Intangibles that really define the work culture
Founders really enjoy running start-ups because of the autonomy and freedom to do their own thing. Why not ensure this thrill goes down all the way to the most junior employees?A great startup culture also allows for a more inclusive dialogue between employees at all levels. For instance, CEO and Founder of Invention Labs, Ajit Narayanan, insists on having a strategy retreat every quarter where everyone right down to the office boy participates.
No one has all the answers ever. A company where only the management makes all the decisions is a sure fire way to send your gifted employees to your competitors. Companies have greater success when employees are given autonomy and decision making power that isn’t governed by hierarchy. Interestingly, in India, even though a workplace may be “informal”, most would agree that decision making is still hierarchical and a “Your boss is always right” mentality still very much persists, which needs to be done away with.
Resilience, or the ability to reframe challenges and minimize the negative impacts of stress, is a critical component of any start-up culture. There are bound to be setbacks, fights and struggles. A resilient culture gives employees the tools to stay strong in the face of challenges and to bounce back from obstacles and the natural roller coaster experience of working at a startup.
We all know that employees need to be appreciated for their achievements, but companies with outstanding cultures encourage risk taking, and, yes, more mistakes. More risk, while intimidating, means more fresh ideas that may be what a company needs rise to the next level. A fearless office culture, where employees can come forth with their errors without fear of reprisal, is always appreciated and encourages everyone to think out of the box. When Googler Sheryl Sandberg made a mistake that cost Google several million dollars, she admitted her error to co-founder Larry Page, whose response sums up the company’s attitude on failure: “I’m so glad you made this mistake,” he said. “Because I want to run a company where we are moving too quickly and doing too much, not being too cautious and doing too little. If we don’t have any of these mistakes, we’re just not taking enough risk.”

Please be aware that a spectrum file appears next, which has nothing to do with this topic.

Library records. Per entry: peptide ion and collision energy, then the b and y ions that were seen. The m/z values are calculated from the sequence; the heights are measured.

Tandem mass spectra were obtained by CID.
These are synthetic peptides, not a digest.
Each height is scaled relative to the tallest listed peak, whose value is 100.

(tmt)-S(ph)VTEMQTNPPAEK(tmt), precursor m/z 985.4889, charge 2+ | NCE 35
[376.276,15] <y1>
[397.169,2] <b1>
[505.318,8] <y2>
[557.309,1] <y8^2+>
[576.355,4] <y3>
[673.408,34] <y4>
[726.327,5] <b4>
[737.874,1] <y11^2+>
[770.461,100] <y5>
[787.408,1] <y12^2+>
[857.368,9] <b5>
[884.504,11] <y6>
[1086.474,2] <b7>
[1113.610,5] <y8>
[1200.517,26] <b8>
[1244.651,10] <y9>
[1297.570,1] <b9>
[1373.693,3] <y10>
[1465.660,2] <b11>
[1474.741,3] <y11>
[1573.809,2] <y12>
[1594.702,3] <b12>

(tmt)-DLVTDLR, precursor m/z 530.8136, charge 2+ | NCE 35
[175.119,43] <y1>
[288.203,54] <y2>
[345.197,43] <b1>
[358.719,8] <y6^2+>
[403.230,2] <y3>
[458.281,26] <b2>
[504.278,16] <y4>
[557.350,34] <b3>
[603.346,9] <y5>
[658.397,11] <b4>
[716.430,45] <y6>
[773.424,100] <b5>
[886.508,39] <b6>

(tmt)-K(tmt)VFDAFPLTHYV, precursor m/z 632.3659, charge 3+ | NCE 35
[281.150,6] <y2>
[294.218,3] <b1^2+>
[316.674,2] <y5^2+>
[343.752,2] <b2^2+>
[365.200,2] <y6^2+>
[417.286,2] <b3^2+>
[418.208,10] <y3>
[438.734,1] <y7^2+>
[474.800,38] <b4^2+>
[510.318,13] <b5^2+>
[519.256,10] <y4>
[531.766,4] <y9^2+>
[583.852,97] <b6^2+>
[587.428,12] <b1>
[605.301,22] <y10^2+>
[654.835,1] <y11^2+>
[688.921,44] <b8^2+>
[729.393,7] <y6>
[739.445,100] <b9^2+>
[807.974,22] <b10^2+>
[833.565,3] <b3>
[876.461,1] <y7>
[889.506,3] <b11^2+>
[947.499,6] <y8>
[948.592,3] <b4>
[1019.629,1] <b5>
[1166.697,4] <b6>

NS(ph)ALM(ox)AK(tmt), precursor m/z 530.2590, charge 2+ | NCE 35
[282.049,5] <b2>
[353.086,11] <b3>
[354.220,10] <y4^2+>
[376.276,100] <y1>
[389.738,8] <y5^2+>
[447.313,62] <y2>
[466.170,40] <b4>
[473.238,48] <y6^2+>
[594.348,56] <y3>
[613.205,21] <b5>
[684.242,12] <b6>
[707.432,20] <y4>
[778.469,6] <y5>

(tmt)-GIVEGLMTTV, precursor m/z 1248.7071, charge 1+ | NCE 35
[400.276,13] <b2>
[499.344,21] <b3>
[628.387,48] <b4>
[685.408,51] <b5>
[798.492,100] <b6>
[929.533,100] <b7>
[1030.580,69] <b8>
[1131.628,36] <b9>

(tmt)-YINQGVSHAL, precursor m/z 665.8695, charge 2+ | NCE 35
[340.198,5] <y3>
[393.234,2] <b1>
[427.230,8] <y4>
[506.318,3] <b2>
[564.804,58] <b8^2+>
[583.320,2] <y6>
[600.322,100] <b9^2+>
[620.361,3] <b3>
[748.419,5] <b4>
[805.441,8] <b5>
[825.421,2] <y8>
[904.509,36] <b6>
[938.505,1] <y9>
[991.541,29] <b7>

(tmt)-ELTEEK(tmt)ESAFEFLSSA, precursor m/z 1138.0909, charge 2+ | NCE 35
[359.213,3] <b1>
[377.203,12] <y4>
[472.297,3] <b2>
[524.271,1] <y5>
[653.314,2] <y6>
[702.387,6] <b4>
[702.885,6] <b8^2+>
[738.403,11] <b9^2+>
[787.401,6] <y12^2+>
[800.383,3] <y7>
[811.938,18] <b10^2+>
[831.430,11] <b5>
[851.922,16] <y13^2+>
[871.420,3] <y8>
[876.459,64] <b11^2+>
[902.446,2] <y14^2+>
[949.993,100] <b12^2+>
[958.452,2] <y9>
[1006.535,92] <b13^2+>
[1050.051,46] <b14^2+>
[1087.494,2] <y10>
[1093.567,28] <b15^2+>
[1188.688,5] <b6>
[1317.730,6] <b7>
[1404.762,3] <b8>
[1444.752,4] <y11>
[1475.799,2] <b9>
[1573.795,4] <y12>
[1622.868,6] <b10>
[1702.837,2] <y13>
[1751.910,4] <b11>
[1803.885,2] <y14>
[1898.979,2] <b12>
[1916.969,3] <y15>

Communication is equally important. If you don’t know why you get out of bed each day to go to work, neither will anyone else. Tell everyone what you value, why you value it, and make sure you actively follow through by acting on it.
Lead by example – However charismatic you may be at articulating your vision and values, it will fall on deaf ears soon if you do not truly live your words. What you do is more important than what you say. If you want your staff to be punctual, be punctual yourself.
Being transparent is another trait all startup cultures aspire to. So is ownership. Board meetings are held in front of the whole company. Opening up sensitive information for all to see enables the dissatisfaction to be open as well—and then resolved.
Finally, in order to sustain the hard-won work culture, we also need to ensure we retain employees and continue to attract skilled employees who share your common values. A water-tight hiring and selection process to check for qualification as well as cultural fit is a must.
The earlier a culture is defined and set, the better – ideally when you are 10 members or less. Many first-time startup founders struggle to devote time to define their culture from the beginning, only to come to the painful realization that culture certainly has an impact on the operational side of business.
Imarticus Learning is one such start up company that has grown to achieve many accolades such as being a Leader in SAS & Python training, being #1 among top 5 big data and Hadoop training institutions, Education Excellence awards, and more. Imarticus offers financial analyst courses and business analytics courses in India.